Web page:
Anomaly 2 | Review
Anomaly 2 is the newest edition in the Anomaly series staking a foot in the tower defense genre. Its last and first known entry was Anomaly: Warzone Edition released just two years ago from 11 bit studios. They continue their efforts to provide us with a better experience in Anomaly 2 with more upgrades, new modes and story as well. It’s a different kind of tower defense game than you’d normally see on the market today but it’s an interesting game that should hold your interest as you play through the single player campaign. I do have a confession to make however: I have not played the first game in this series, Anomaly: Warzone Earth. Therefore I will be judging this game on its own merits instead of comparing it to its previous original release.
Anomaly 2 is what they call a real time strategy defense game that takes what makes tower defense and utilizes it in a different fashion. You’ll control a soldier and a convoy of vehicles that travel a pre-determined path. You have the power to change that path as you delve deeper into the campaign but in the beginning you are guided through the level as you defeat the alien race that is invading and keeping you from your objective. The different vehicles you get to control determine how your progress will be made through the game. It’s up to you to upgrade your units and purchase new ones in order to tackle the current objective that’s handed to you. There is plenty of action as the game provides a challenge making you think of which unit to use at any given mission.
The world map is what you use to navigate across each mission that you move forward through. The overall design of the game is pretty simple to follow and doesn’t do anything too intrusive to interrupt your experience. The game has a pretty decently long tutorial and training area, but it is intertwined with the main story of the game so you’ll be able to jump right in the game once you are given your first real mission to take on. There is a lot to take and you make complete use of your keys and mouse controls. Using the mouse allows you to control your mech units, whether you want to upgrade them or purchase new ones.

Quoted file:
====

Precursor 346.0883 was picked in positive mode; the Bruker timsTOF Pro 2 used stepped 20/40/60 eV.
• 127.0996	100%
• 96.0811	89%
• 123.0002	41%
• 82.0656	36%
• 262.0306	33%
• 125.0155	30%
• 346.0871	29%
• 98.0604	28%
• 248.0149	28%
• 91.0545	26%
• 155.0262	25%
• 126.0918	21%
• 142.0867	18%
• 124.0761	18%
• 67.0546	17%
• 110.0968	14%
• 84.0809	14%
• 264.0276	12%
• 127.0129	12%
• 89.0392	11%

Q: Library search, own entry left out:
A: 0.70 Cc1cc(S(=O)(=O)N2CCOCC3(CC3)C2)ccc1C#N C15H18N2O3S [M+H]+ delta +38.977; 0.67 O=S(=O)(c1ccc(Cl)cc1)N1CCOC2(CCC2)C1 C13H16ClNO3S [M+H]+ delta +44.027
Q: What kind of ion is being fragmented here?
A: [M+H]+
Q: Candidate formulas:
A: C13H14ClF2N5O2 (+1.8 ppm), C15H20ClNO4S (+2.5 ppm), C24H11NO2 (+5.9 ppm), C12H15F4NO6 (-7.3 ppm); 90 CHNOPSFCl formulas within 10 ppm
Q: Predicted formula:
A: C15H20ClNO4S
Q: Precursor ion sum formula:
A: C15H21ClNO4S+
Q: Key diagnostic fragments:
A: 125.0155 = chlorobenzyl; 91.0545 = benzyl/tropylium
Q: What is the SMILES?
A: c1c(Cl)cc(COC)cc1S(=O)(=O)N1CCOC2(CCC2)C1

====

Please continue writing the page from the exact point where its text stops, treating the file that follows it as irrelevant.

The game’s story feels like it’s there but you never completely get a sense of character development, especially if you haven’t played the first game. While I did understand there was a previous element to the story that was introduced in the first game, this second entry made it difficult to follow along being a newcomer to the series. The story is presented to you with pictures of characters; whether during cut scenes (which are pretty much glorified story boards) or as you see them on the ground in the over-head camera view. There is a pretty well written script, but it doesn’t feel like you’re gaining any sort of value or empathy for the characters involved. There is a narrator here that provides you with an overview of the mission you are about to undertake or a brief tutorial of the new mech or weapon or skill you have acquired during your missions.
For what the game lacks in storytelling and writing it makes up for in the visuals. The game looks great and provides very intricate and unique detail to every mission level as you progress through the game. It’s nice to see this level of effort to be able to make it run smoothly (at least as advertised) on an Alienware platform. You’ll be fighting through the Antarctic to the jungles and even encounter many urban warfare battles in various cities as well. The level of detail shown in the aliens themselves are quite interesting and lends itself to the overarching story that is being told making it that much more believable. While you don’t get to see any of the main characters up close the character designs and mech designs all seem to be in top shape as you experience what the game has to offer. I won’t say the voice overs starting from the narrator all the way up to the in game character voices are the best by any means, but it gets the job done as far as you being invested in the game. Unfortunately, that aspect of the game isn’t memorable, however, and it doesn’t capture your imagination and bring you along for the ride. But, for what it is, Anomaly 2 does provide a grand scale to work with for a tower defense game. You won’t be disappointed with a 15 dollar price tag, so feel free to dive right in if you are given the chance, it certainly is a time killer when it all boils down to it.
Overall, Anomaly 2 doesn’t break any boundaries or shatter worlds, but for what it is, Anomaly 2 provides decent entertainment if you are looking for something to pass the time or warm up for your gaming night. Anomaly 2 has its creative style and with the nice production values in this game you’ll definitely have something easy on the eyes. Be sure to give Anomaly 2 a try if you are a looking for a PC game that won’t hurt your budget.
(Reviewed on PC. Review code supplied on behalf of 11 Bit Studios)
ONLY SINGLE PLAYER SCORE
Story – 6/10
Gameplay/Design – 7.5/10
Visuals – 8.5/10
Sound – 7/10
Lasting Appeal – 7/10
Overall – 7.5/10
(Not an average)
Platforms: PC, Mac
Developer: 11 Bit Studios
Publisher: 11 Bit Studios
Ratings: T (ESRB), 12+ (PEGI)